First-time customers who place a large order typically set off alarm bells for fraud prevention systems. Why? Because once a criminal has tested a stolen card number and verified that the information is good, that criminal wants to move fast and steal as much as possible, as quickly as possible, before moving on to the next unsuspecting store.
However, that’s not to say that all first-time customers making large purchases are fraudsters. This factor alone should not be enough to warrant automatically declining the order.
2. A Large Order from a Suspect Country
Certain countries account for a high volume of fraudulent online purchases. Overly cautious merchants may set their fraud systems to automatically deny all orders coming from these high-risk countries, particularly large orders (see #1 above).
And yet, not every consumer in these high-risk countries is a fraudster. Good customers in these countries will run into problems if a merchant’s system does not have a process in place to further analyze these transactions.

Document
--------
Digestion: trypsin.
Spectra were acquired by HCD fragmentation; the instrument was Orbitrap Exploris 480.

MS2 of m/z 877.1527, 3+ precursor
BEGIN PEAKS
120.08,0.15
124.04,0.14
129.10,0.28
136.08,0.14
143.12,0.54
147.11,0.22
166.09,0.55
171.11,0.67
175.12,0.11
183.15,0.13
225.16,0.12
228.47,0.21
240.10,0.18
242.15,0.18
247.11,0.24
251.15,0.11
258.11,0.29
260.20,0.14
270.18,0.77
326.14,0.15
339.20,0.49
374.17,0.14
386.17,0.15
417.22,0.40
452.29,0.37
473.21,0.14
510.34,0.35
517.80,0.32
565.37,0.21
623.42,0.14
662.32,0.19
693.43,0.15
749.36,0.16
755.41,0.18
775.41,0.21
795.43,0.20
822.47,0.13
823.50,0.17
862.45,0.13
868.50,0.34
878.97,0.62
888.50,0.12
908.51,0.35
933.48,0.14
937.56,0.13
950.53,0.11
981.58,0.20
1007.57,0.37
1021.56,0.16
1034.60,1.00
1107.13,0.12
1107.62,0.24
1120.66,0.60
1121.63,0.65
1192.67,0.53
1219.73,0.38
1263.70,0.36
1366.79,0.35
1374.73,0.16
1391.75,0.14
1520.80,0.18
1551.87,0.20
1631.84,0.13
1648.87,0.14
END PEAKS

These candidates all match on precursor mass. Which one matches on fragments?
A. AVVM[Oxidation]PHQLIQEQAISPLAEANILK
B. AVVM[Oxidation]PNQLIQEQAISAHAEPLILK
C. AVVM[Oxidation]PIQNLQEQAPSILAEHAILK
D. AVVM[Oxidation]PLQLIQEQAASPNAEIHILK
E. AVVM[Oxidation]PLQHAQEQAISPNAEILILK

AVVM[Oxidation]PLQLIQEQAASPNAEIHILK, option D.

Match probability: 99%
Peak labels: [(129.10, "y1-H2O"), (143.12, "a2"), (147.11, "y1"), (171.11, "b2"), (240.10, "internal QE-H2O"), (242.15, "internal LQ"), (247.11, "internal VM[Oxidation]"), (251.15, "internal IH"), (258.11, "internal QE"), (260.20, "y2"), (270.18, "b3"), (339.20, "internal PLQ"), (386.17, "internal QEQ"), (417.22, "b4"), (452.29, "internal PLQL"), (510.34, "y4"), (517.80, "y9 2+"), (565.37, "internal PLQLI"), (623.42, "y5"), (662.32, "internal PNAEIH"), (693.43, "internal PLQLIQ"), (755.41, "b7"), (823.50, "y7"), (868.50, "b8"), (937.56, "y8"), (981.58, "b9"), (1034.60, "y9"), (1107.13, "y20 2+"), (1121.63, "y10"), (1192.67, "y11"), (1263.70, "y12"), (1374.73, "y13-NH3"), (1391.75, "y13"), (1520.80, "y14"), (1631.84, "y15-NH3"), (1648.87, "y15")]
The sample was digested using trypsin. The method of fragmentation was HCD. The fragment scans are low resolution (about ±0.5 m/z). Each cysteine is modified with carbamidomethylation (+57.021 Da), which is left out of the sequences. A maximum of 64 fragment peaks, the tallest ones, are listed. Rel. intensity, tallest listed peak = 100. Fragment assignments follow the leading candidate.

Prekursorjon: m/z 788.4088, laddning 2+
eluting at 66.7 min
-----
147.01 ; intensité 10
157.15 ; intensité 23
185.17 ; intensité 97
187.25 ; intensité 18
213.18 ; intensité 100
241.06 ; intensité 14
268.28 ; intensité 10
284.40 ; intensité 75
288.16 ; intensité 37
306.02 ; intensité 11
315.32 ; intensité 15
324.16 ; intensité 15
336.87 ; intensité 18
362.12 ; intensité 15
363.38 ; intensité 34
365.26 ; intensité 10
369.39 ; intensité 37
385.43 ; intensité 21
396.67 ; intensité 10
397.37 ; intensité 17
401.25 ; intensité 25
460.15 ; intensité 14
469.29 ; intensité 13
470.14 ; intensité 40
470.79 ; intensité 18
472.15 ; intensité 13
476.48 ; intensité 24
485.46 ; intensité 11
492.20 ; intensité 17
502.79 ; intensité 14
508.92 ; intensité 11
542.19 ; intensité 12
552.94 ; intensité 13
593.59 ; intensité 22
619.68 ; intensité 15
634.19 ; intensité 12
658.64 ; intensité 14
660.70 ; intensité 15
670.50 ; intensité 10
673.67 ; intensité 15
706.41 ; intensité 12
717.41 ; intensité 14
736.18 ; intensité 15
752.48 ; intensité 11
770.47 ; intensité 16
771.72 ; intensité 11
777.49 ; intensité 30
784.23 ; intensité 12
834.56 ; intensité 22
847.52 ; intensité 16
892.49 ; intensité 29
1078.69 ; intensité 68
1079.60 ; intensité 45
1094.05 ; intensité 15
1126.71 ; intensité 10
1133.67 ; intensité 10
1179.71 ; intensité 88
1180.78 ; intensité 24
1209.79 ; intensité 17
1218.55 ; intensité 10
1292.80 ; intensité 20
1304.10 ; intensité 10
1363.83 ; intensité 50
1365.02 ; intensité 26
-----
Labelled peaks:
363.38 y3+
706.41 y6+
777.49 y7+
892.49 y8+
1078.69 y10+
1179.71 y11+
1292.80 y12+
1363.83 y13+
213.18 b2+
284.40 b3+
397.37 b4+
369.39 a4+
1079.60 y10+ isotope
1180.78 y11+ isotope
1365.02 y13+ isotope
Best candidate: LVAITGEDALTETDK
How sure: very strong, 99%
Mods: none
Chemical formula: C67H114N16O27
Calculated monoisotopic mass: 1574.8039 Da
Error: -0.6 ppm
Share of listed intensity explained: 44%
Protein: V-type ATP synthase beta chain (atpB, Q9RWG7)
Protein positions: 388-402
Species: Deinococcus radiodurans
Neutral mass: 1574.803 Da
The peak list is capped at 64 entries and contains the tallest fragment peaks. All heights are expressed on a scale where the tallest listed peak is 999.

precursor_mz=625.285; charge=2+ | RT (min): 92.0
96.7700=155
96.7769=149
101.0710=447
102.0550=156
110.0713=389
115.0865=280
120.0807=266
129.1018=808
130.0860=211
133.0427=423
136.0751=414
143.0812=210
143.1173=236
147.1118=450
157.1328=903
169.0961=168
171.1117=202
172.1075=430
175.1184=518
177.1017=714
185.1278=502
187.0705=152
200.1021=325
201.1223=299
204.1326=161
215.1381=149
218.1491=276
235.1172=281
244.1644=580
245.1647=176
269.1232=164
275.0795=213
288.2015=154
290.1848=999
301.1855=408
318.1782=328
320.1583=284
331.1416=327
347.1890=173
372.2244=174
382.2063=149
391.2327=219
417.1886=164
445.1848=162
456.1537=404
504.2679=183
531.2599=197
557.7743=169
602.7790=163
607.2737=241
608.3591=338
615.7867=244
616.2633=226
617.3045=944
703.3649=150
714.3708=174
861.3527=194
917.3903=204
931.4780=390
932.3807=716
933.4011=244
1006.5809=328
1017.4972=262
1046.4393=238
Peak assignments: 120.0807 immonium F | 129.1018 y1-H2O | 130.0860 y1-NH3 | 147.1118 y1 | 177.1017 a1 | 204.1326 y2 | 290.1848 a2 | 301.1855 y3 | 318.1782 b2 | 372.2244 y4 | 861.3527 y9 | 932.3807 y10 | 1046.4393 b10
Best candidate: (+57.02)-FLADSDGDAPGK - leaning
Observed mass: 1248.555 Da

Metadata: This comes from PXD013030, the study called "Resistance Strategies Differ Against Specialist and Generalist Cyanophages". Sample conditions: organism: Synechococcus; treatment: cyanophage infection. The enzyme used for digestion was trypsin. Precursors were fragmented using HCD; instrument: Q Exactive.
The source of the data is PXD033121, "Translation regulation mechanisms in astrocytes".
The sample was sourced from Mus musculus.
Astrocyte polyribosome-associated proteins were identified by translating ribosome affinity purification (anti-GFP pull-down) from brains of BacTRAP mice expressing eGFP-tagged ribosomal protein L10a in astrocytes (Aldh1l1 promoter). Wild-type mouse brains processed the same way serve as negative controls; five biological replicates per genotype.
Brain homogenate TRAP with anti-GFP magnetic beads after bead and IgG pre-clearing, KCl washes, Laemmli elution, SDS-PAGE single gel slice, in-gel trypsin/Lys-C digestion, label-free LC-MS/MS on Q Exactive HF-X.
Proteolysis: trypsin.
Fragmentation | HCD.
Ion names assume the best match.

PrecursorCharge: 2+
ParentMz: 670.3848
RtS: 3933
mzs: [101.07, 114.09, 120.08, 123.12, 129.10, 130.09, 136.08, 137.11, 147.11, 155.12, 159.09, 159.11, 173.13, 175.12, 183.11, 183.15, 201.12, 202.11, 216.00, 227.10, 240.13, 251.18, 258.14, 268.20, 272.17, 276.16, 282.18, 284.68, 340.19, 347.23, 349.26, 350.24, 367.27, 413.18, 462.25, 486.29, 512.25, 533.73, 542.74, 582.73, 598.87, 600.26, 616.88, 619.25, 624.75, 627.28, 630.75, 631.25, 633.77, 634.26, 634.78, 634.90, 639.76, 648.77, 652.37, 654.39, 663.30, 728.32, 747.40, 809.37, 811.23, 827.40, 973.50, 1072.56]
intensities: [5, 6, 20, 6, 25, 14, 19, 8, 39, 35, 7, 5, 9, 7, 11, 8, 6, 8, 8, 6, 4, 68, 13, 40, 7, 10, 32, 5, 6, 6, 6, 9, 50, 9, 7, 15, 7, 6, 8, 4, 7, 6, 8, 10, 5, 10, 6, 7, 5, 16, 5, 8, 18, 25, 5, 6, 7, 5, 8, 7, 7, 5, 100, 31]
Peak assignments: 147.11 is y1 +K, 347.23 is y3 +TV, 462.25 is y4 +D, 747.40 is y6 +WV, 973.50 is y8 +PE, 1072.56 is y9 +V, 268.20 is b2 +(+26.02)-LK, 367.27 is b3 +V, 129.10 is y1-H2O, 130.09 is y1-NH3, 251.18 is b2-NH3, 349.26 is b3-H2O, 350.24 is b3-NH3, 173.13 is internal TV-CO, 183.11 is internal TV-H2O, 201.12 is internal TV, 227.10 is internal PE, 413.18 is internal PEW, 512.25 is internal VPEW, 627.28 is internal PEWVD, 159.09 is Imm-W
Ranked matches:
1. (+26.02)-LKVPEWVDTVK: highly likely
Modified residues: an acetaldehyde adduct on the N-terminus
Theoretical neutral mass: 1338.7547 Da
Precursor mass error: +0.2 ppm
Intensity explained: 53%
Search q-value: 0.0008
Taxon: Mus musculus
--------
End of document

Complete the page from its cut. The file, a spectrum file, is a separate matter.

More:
3. A Shopper Makes a Sudden Purchase
As we’ve said, fraudsters tend to make their purchases quickly: they get in, grab the goods, and get out. Legitimate customers, meanwhile, tend to spend time browsing on a website before making a purchase. For this reason, fraud filters don’t like impulsive shoppers.
However, what about the shopper who chooses a dress from an online store and completes the purchase, but then a few minutes later decides to go back to the store and purchase a pair of shoes to match the dress?
The session in which the customer purchased the shoes might look suspicious to a fraud filter, if the filter is only analyzing the current session. It’s therefore critical to look at the entirety of a customer’s traffic history—including past sessions and previous shopping patterns.
4. Unusual Shopping Patterns During the Holidays